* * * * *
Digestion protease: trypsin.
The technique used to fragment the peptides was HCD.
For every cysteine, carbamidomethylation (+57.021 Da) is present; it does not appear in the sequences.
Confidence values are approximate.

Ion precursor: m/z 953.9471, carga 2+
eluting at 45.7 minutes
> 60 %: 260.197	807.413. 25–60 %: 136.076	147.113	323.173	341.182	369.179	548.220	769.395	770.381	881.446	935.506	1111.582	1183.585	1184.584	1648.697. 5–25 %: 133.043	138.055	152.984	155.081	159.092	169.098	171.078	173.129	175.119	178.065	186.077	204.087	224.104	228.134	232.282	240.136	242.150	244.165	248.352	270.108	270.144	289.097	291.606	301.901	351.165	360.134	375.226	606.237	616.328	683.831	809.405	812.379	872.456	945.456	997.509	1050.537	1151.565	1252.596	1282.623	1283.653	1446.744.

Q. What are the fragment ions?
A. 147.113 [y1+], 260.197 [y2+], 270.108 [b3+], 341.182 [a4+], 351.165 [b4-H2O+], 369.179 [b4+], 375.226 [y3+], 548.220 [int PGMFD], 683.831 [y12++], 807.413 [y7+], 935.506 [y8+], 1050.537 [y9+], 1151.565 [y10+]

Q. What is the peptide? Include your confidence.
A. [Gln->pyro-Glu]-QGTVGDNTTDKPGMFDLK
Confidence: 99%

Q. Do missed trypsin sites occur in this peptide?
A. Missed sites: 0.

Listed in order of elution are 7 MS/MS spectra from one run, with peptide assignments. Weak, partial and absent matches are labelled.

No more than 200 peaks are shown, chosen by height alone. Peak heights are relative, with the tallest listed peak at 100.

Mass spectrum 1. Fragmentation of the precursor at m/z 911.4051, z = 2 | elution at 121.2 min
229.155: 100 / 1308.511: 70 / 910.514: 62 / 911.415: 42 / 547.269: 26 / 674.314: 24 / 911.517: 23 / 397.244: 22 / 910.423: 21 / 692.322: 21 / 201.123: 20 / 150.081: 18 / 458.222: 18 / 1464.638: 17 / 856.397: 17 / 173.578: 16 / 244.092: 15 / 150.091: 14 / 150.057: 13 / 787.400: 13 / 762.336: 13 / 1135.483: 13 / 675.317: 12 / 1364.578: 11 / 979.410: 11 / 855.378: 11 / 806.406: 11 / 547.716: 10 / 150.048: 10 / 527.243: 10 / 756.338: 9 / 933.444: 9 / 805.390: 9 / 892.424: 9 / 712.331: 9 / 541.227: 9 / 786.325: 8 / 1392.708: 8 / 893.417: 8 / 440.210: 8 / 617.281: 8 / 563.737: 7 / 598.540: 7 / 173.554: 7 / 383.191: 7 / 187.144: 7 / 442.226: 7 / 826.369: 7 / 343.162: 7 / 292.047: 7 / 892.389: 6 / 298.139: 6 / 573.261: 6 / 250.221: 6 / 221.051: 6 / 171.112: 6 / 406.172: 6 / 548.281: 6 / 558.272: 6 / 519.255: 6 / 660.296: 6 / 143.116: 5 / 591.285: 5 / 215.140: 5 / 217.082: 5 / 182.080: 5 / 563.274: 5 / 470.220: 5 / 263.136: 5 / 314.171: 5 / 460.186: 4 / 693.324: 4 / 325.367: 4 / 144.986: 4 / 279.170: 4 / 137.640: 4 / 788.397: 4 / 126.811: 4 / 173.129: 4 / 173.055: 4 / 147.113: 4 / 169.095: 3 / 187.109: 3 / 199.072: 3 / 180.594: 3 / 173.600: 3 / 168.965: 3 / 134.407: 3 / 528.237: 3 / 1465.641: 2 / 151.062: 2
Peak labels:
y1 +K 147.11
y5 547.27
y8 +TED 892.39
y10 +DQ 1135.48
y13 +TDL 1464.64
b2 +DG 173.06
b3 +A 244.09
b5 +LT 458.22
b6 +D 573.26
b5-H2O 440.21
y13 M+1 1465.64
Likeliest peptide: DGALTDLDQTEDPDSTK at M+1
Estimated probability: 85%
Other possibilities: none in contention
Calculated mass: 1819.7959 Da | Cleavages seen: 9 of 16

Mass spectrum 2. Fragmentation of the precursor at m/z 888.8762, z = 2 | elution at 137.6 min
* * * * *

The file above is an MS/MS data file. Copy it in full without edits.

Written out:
Digestion protease: trypsin.
The technique used to fragment the peptides was HCD.
For every cysteine, carbamidomethylation (+57.021 Da) is present; it does not appear in the sequences.
Confidence values are approximate.

Ion precursor: m/z 953.9471, carga 2+
eluting at 45.7 minutes
> 60 %: 260.197	807.413. 25–60 %: 136.076	147.113	323.173	341.182	369.179	548.220	769.395	770.381	881.446	935.506	1111.582	1183.585	1184.584	1648.697. 5–25 %: 133.043	138.055	152.984	155.081	159.092	169.098	171.078	173.129	175.119	178.065	186.077	204.087	224.104	228.134	232.282	240.136	242.150	244.165	248.352	270.108	270.144	289.097	291.606	301.901	351.165	360.134	375.226	606.237	616.328	683.831	809.405	812.379	872.456	945.456	997.509	1050.537	1151.565	1252.596	1282.623	1283.653	1446.744.

Q. What are the fragment ions?
A. 147.113 [y1+], 260.197 [y2+], 270.108 [b3+], 341.182 [a4+], 351.165 [b4-H2O+], 369.179 [b4+], 375.226 [y3+], 548.220 [int PGMFD], 683.831 [y12++], 807.413 [y7+], 935.506 [y8+], 1050.537 [y9+], 1151.565 [y10+]

Q. What is the peptide? Include your confidence.
A. [Gln->pyro-Glu]-QGTVGDNTTDKPGMFDLK
Confidence: 99%

Q. Do missed trypsin sites occur in this peptide?
A. Missed sites: 0.

Listed in order of elution are 7 MS/MS spectra from one run, with peptide assignments. Weak, partial and absent matches are labelled.

No more than 200 peaks are shown, chosen by height alone. Peak heights are relative, with the tallest listed peak at 100.

Mass spectrum 1. Fragmentation of the precursor at m/z 911.4051, z = 2 | elution at 121.2 min
229.155: 100 / 1308.511: 70 / 910.514: 62 / 911.415: 42 / 547.269: 26 / 674.314: 24 / 911.517: 23 / 397.244: 22 / 910.423: 21 / 692.322: 21 / 201.123: 20 / 150.081: 18 / 458.222: 18 / 1464.638: 17 / 856.397: 17 / 173.578: 16 / 244.092: 15 / 150.091: 14 / 150.057: 13 / 787.400: 13 / 762.336: 13 / 1135.483: 13 / 675.317: 12 / 1364.578: 11 / 979.410: 11 / 855.378: 11 / 806.406: 11 / 547.716: 10 / 150.048: 10 / 527.243: 10 / 756.338: 9 / 933.444: 9 / 805.390: 9 / 892.424: 9 / 712.331: 9 / 541.227: 9 / 786.325: 8 / 1392.708: 8 / 893.417: 8 / 440.210: 8 / 617.281: 8 / 563.737: 7 / 598.540: 7 / 173.554: 7 / 383.191: 7 / 187.144: 7 / 442.226: 7 / 826.369: 7 / 343.162: 7 / 292.047: 7 / 892.389: 6 / 298.139: 6 / 573.261: 6 / 250.221: 6 / 221.051: 6 / 171.112: 6 / 406.172: 6 / 548.281: 6 / 558.272: 6 / 519.255: 6 / 660.296: 6 / 143.116: 5 / 591.285: 5 / 215.140: 5 / 217.082: 5 / 182.080: 5 / 563.274: 5 / 470.220: 5 / 263.136: 5 / 314.171: 5 / 460.186: 4 / 693.324: 4 / 325.367: 4 / 144.986: 4 / 279.170: 4 / 137.640: 4 / 788.397: 4 / 126.811: 4 / 173.129: 4 / 173.055: 4 / 147.113: 4 / 169.095: 3 / 187.109: 3 / 199.072: 3 / 180.594: 3 / 173.600: 3 / 168.965: 3 / 134.407: 3 / 528.237: 3 / 1465.641: 2 / 151.062: 2
Peak labels:
y1 +K 147.11
y5 547.27
y8 +TED 892.39
y10 +DQ 1135.48
y13 +TDL 1464.64
b2 +DG 173.06
b3 +A 244.09
b5 +LT 458.22
b6 +D 573.26
b5-H2O 440.21
y13 M+1 1465.64
Likeliest peptide: DGALTDLDQTEDPDSTK at M+1
Estimated probability: 85%
Other possibilities: none in contention
Calculated mass: 1819.7959 Da | Cleavages seen: 9 of 16

Mass spectrum 2. Fragmentation of the precursor at m/z 888.8762, z = 2 | elution at 137.6 min